John R. Rodman Arboretum
The Arboretum began in 1984 when Dr. John R. Rodman, Professor of Environmental Studies, and Dr. Sheryl F. Miller, Professor of Anthropology, along with other faculty, staff, and students, tried to save surviving native chaparral vegetation from demolition by well-meaning academic developers. Since 1988 the arboretum has been an official part of the college.
Sixteen gardens demonstrate that drought-tolerant, native landscaping can produce beautiful and environmentally responsible gardens for the San Gabriel Mountains foothills—alluvial fan scrub habitat, of the California chaparral and woodlands ecoregion.
The arboretum gardens and plant communities are as follows:
- David Bloom Garden of Remembrance - dedicated in 2003 to David Bloom, a place of memorial.
- Desert Garden - examples are South African Euphorbia "Sticks on Fire," and cactus prevalent in Mexico such as cholla, pipe organ (Pachycereus marginatus), beavertail (Opuntia ficus-indica), and Agave salmiana.
- Ellsworth Garden - a water-conserving garden named for Pitzer President Frank Ellsworth; many South African Aloe species are represented.
- Eunice Pitzer Wildflower Garden - Eunice Pitzer (1912–92) was a lover of the desert and of desert wildflowers.
- Farm Project Garden and Orchard - A parking lot until energetic students liberated it with jackhammers and labor, its centerpiece is the chicken house as an example of sustainable agriculture.
- Grove House Gardens - Three gardens, including the Citrus Orchard with Moro blood oranges, tangelos, Oro Blanco grapefruit, Dancy tangerines and Eureka lemons; Waldo's Garden with Brazilian silk floss trees (Chorisia speciosa), catnip, plants attractive to birds and butterflies, and a pond; and Farmworkers Memorial Garden (2003), a rose garden honoring the farmworkers’ movement.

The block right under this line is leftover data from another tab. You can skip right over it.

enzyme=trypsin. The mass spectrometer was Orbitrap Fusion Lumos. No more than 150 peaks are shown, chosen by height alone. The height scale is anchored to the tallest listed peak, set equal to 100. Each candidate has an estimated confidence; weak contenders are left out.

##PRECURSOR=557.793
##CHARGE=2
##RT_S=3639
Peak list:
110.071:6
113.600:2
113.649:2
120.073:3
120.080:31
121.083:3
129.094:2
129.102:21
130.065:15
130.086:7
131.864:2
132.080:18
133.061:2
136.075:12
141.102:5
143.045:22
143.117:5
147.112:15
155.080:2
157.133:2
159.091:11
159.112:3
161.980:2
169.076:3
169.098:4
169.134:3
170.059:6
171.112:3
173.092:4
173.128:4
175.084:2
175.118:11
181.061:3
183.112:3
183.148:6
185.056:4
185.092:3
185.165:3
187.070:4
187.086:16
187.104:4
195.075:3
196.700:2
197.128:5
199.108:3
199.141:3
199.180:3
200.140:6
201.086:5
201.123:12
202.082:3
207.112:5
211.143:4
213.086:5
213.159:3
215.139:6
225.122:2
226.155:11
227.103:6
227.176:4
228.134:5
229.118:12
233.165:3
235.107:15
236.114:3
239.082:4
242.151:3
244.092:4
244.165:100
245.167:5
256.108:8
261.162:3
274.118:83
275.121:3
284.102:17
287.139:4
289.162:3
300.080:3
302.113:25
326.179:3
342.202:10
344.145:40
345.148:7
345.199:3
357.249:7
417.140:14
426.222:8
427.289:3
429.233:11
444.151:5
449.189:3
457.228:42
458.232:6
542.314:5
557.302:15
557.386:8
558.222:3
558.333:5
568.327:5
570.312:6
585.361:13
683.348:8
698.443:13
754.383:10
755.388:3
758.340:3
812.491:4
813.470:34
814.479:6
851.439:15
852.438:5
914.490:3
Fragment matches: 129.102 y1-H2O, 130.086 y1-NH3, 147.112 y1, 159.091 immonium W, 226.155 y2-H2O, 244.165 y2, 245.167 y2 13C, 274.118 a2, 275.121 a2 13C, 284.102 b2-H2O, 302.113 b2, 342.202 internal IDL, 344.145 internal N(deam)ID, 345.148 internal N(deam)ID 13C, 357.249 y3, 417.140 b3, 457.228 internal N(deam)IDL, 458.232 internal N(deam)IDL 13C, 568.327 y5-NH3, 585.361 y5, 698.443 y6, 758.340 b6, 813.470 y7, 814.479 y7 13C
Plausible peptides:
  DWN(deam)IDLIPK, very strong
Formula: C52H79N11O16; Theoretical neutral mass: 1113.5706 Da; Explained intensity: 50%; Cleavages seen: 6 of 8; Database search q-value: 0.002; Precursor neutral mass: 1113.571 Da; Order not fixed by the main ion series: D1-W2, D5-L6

- Intercultural Garden - designed by Perry & Associates Collaborative's landscape architects, Bob Perry and Jerry Taylor in 1994, with plants from around the world representing the diversity of Pitzer College's students. These include plants from Asian Ginkgo biloba; Australian and New Zealander Kangaroo paws (Anigozanthus); African Aloe dichotoma or quiver plant (Quercus canariensis); Egyptian/Middle Eastwen (papyrus, pomegranates, figs); and New World succulents.
- Medicinal Garden - begun 1998-99, medicinal and culinary species from world cultures, including Agave tequilana, Salvia, and Artemisia spp.; lemon grass (Cymbopogon citratus); feverfew (Tanacetum parthenium); etc.
- Outback/Arboretum Natural Area - threatened by campus expansion but preserving the local plant community with a native mix of coastal sage scrub and chaparral.
- Ruth Munroe Garden - dedicated to a guiding spirit.
- The Strip - natives such as toyon (Heteromeles arbutifolia) and Matilija poppy or “fried egg plant” (Romneya coulteri).
- Woodlands - three woodlands planted on earth excavated for the construction of Broad Center and Broad Hall, representing four types of southern California woodland: pinyon pines, junipers, Yucca whipplei, Apache plum, endangered Englemann oaks (Quercus englemanni), Coast live oaks (Q. agrifolia), cottonwood trees (Populus balsamifera & P. fremontii), Golden currant (Ribes aureum), and California fan palms (Washingtonia filifera).